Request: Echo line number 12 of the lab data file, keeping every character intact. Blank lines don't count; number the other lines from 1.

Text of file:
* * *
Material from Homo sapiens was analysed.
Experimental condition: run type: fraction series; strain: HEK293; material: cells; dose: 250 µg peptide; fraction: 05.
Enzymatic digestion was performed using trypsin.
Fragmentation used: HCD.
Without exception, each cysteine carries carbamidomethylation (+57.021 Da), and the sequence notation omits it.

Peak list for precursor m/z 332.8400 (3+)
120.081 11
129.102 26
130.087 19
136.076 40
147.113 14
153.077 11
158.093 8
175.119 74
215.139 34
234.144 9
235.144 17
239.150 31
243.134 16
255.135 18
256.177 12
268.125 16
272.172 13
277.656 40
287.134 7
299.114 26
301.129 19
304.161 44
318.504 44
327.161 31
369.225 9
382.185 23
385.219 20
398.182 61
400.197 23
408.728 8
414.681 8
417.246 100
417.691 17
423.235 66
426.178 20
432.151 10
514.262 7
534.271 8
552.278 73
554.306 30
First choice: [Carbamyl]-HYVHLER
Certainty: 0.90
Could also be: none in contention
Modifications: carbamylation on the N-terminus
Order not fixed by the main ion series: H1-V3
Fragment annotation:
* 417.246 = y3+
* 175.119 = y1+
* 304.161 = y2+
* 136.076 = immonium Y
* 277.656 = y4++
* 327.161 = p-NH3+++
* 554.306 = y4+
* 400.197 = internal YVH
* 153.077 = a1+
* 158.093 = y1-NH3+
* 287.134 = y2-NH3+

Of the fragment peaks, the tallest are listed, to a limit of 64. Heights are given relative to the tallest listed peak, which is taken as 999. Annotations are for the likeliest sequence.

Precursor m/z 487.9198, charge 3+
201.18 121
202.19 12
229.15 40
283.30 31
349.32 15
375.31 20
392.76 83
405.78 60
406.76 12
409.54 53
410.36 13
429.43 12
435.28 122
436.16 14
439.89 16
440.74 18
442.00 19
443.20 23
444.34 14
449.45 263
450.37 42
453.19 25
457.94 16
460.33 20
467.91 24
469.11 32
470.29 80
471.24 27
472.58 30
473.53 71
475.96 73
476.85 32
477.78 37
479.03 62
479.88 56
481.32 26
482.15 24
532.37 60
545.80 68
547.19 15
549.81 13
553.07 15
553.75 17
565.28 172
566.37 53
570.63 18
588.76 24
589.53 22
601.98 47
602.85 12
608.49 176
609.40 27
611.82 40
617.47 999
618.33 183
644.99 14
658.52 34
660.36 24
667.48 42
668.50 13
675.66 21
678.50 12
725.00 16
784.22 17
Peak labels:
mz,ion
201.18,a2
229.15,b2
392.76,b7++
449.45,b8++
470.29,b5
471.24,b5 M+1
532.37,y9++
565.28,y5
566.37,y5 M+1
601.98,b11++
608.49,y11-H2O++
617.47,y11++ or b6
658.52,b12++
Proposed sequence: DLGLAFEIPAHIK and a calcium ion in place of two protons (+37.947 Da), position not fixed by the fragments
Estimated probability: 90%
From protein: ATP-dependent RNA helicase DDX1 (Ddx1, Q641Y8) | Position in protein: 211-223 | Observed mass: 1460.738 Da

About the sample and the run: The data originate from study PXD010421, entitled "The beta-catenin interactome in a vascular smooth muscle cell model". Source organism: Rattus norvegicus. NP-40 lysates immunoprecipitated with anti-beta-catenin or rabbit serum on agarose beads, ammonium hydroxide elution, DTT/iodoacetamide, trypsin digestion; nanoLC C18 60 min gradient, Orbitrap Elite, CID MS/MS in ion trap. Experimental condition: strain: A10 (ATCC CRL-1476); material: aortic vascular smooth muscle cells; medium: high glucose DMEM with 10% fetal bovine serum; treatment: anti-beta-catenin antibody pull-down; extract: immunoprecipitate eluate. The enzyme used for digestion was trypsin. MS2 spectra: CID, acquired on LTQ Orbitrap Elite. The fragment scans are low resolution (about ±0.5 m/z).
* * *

153.077 11